Bee Stings

As the weather cools off, you may have noticed that our usually busy bees slow down and are often found walking instead of flying.  When they are walking, bees are much more likely to be sniffed, trod on, or even eaten by our pets – with painful, and sometimes dangerous results.

We all know that a bee sting causes swelling, pain and itching, but there is potential for much more serious reactions.  There are two big areas of concern – localised swelling in a dangerous place, and anaphylactic shock.

Pets often get stung in the mouth or on the muzzle, swollen faces are particularly common.  While it is kind of funny to see a pet with puffy lips and ears, swelling around the face can obstruct the airways, and is considered an emergency.  A veterinarian will check for other signs, but most pets that present with swollen face or paw from suspected bee sting will typically get antihistamines and/or steroids by injection, and then monitored carefully to ensure that the swelling resolves.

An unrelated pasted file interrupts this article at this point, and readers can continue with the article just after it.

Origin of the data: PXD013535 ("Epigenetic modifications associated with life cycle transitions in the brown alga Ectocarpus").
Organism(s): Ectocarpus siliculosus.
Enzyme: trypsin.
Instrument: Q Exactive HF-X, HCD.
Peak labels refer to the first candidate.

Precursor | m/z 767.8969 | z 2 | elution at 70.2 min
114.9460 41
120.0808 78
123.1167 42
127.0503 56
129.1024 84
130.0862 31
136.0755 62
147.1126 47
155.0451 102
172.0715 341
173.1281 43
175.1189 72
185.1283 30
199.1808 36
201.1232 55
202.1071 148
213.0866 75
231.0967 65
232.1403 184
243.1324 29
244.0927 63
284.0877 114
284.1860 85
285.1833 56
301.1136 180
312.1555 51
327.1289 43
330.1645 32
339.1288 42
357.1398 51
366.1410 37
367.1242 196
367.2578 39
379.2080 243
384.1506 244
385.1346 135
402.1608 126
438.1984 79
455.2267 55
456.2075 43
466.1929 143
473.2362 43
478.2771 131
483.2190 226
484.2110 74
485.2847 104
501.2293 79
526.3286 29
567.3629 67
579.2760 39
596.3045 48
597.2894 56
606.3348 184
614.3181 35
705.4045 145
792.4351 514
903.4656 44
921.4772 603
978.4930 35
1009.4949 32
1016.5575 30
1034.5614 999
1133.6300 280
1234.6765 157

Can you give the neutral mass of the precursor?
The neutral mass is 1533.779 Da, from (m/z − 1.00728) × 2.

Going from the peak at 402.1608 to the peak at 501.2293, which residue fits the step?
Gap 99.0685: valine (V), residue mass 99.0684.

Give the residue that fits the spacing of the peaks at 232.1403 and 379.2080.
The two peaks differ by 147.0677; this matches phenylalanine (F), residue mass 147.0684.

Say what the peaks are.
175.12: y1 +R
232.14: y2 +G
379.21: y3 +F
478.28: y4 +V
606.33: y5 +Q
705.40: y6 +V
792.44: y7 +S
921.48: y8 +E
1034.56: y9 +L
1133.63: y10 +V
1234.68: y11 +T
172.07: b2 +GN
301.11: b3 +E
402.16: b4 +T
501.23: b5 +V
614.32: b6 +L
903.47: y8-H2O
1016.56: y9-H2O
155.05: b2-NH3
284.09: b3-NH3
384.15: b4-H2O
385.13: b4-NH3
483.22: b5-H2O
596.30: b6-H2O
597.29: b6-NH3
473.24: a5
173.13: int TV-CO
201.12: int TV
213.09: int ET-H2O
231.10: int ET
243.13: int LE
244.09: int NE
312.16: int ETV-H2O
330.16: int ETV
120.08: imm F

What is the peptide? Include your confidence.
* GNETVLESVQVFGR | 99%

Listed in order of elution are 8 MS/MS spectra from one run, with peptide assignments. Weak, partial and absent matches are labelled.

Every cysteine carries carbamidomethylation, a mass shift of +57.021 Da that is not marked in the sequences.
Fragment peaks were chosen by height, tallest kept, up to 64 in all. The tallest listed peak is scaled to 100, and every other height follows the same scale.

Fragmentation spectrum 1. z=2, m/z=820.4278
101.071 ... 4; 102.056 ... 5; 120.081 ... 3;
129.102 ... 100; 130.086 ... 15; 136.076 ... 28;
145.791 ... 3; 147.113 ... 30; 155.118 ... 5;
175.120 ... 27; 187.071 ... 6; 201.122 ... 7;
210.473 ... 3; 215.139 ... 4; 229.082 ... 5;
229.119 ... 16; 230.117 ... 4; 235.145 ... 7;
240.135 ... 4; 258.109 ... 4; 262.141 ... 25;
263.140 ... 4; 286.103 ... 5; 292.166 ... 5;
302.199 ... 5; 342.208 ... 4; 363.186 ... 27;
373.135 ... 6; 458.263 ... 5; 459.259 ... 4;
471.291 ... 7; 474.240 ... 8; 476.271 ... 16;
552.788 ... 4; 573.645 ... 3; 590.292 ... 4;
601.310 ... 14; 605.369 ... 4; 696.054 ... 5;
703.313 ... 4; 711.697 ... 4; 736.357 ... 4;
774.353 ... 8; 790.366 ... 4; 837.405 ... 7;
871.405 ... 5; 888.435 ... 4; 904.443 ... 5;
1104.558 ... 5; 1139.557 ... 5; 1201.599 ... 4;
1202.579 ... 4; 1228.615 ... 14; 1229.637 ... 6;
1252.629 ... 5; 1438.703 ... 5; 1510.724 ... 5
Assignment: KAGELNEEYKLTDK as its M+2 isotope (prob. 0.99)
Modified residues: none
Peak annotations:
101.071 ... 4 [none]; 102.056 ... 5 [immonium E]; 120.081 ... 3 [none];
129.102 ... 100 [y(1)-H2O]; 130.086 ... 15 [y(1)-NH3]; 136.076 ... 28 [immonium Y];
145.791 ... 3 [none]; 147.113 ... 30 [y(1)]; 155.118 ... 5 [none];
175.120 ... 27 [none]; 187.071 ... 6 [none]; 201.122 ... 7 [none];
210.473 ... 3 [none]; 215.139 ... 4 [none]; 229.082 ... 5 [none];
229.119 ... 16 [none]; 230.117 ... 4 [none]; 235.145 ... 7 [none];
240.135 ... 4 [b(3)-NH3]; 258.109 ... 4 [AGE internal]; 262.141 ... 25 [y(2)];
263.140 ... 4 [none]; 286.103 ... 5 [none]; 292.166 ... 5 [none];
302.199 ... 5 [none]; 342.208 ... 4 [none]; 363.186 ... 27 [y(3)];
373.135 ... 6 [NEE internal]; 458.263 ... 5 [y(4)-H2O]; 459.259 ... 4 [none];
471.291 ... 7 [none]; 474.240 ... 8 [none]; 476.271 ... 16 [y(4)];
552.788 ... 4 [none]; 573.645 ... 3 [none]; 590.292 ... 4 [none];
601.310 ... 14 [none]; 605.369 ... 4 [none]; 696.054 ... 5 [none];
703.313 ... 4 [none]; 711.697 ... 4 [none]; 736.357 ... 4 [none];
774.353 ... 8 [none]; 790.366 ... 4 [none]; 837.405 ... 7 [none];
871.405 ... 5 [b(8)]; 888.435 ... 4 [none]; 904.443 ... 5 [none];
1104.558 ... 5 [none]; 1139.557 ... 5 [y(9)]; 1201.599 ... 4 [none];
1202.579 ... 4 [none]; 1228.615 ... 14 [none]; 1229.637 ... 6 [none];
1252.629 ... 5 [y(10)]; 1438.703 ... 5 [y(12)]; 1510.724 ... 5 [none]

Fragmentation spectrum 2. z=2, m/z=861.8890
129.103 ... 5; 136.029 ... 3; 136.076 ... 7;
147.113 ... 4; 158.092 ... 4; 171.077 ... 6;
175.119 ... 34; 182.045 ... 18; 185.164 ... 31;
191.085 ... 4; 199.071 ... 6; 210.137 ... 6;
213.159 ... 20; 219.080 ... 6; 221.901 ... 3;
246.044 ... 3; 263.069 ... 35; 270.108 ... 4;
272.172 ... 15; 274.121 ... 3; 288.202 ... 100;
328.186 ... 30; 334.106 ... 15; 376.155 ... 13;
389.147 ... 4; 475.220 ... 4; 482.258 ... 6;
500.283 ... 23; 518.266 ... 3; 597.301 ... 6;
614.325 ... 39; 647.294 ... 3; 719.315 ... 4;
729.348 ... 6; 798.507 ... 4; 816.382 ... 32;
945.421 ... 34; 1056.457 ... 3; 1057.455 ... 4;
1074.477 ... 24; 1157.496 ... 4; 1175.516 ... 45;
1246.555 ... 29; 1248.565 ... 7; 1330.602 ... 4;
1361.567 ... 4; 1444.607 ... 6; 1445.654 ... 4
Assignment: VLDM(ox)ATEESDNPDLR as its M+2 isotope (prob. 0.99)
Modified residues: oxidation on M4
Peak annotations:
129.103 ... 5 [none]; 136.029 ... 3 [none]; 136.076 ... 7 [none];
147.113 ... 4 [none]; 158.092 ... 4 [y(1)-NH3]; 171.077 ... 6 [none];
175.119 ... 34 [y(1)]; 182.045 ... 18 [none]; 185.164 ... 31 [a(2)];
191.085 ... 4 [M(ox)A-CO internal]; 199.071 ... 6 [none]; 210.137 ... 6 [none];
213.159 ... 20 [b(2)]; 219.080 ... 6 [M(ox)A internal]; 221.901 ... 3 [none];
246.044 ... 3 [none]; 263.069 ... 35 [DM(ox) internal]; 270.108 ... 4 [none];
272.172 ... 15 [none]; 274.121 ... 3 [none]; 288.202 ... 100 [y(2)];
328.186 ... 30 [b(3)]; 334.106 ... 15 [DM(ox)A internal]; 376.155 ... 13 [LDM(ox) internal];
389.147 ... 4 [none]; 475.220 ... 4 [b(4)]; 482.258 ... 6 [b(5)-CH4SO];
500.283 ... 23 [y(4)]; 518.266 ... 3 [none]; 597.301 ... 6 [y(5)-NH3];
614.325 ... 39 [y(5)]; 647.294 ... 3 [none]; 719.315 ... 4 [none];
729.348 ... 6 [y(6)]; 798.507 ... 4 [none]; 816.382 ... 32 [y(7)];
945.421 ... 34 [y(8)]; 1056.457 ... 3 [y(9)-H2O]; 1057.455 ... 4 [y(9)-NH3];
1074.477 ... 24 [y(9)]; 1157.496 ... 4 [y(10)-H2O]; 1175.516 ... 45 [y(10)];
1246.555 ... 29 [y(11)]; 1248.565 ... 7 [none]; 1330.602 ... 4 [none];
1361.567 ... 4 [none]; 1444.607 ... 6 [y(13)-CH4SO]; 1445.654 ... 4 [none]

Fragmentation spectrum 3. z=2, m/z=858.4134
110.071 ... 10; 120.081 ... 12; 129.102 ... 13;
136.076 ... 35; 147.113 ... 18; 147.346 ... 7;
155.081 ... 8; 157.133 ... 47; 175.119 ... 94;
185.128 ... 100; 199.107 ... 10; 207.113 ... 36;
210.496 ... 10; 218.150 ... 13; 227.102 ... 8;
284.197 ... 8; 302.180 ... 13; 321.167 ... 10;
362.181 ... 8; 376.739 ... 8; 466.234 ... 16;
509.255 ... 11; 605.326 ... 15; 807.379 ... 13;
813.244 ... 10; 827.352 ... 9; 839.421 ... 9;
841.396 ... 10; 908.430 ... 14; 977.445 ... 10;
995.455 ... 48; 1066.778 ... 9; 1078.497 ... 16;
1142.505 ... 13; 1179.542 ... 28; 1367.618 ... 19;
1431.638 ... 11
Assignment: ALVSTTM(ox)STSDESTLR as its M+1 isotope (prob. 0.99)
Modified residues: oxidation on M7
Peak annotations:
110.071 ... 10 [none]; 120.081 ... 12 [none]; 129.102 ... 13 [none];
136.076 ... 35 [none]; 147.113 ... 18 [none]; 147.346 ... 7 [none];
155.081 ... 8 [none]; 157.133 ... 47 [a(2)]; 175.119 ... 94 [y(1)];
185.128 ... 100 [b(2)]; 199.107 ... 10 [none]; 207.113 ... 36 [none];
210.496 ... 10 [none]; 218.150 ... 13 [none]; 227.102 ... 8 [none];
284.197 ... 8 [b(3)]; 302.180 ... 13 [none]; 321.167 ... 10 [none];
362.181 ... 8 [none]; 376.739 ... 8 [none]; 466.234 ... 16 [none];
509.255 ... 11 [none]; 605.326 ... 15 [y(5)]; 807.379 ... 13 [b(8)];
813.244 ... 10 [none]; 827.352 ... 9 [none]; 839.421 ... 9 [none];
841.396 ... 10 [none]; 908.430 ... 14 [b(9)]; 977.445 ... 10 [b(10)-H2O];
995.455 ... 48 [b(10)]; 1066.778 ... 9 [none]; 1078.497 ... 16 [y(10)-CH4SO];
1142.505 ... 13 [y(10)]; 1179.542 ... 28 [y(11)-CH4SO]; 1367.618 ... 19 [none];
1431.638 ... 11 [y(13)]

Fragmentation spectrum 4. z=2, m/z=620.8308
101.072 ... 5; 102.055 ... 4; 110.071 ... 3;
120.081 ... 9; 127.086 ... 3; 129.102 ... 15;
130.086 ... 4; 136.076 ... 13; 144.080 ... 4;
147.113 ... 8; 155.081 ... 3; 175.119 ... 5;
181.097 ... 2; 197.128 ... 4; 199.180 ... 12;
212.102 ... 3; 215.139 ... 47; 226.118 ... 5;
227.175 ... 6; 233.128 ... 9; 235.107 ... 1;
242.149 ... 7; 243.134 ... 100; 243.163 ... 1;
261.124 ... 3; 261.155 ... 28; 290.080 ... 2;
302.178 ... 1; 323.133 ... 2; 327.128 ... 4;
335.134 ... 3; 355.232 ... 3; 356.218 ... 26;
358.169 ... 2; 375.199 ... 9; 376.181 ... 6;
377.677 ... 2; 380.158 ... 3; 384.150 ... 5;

Anaphylactic shock is relatively rare, but incredibly serious and potentially fatal.  It is therefore important to recognise the signs and act immediately.  Seek immediate veterinary assistance if you notice any of the following:

  • Sudden collapse, which may progress to coma
  • Pale gums and lethargy or stumblingbee-403181
  • Sudden onset diarrhoea and/or vomiting
  • Seizures
  • Racing heart rate with cold limbs

Anaphylaxis can be treated if identified early enough, and the veterinarian will usually treat with oxygen, IV fluids, adrenaline and steroids given intravenously.  Once a pet has been successfully treated for anaphylaxis the veterinarian will usually talk to the owner about further precautions, which may be as simple as avoidance, or may be as advanced as carrying an epi-pen to give adrenaline as first aid.

We are also able to book you in with one of our visiting dermatology specialist’s to help pin point the allergy. Click here to see our specialists.